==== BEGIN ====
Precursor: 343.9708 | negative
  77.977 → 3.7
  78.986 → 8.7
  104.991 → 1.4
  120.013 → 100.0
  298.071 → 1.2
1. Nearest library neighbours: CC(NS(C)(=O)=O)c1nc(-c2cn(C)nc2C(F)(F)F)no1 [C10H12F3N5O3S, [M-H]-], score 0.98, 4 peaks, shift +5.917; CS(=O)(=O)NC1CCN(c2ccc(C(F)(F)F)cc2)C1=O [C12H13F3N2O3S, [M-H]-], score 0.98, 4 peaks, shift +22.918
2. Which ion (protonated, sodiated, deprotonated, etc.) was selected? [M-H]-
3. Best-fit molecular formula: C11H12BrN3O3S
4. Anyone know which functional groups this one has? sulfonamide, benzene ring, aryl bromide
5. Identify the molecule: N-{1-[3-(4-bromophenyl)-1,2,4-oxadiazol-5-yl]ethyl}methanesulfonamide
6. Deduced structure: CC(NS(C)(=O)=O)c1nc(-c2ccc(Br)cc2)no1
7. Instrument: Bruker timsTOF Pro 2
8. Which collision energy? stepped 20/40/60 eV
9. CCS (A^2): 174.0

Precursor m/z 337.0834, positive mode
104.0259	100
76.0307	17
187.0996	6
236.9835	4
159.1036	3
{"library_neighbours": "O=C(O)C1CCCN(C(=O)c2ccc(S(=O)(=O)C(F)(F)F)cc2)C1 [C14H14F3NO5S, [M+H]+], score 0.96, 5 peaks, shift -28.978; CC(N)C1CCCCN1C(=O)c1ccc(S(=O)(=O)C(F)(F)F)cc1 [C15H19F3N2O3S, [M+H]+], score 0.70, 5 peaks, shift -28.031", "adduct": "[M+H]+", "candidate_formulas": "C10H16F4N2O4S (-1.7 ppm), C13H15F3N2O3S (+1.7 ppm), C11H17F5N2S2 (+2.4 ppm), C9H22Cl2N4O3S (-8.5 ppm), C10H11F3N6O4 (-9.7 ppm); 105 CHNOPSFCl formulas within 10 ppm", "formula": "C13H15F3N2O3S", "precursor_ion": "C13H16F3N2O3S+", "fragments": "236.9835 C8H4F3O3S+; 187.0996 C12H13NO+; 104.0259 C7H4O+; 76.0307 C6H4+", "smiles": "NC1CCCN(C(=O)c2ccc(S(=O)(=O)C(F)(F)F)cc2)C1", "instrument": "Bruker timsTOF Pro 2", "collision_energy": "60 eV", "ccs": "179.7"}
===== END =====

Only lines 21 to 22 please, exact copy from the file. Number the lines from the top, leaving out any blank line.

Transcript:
159.1036	3
{"library_neighbours": "O=C(O)C1CCCN(C(=O)c2ccc(S(=O)(=O)C(F)(F)F)cc2)C1 [C14H14F3NO5S, [M+H]+], score 0.96, 5 peaks, shift -28.978; CC(N)C1CCCCN1C(=O)c1ccc(S(=O)(=O)C(F)(F)F)cc1 [C15H19F3N2O3S, [M+H]+], score 0.70, 5 peaks, shift -28.031", "adduct": "[M+H]+", "candidate_formulas": "C10H16F4N2O4S (-1.7 ppm), C13H15F3N2O3S (+1.7 ppm), C11H17F5N2S2 (+2.4 ppm), C9H22Cl2N4O3S (-8.5 ppm), C10H11F3N6O4 (-9.7 ppm); 105 CHNOPSFCl formulas within 10 ppm", "formula": "C13H15F3N2O3S", "precursor_ion": "C13H16F3N2O3S+", "fragments": "236.9835 C8H4F3O3S+; 187.0996 C12H13NO+; 104.0259 C7H4O+; 76.0307 C6H4+", "smiles": "NC1CCCN(C(=O)c2ccc(S(=O)(=O)C(F)(F)F)cc2)C1", "instrument": "Bruker timsTOF Pro 2", "collision_energy": "60 eV", "ccs": "179.7"}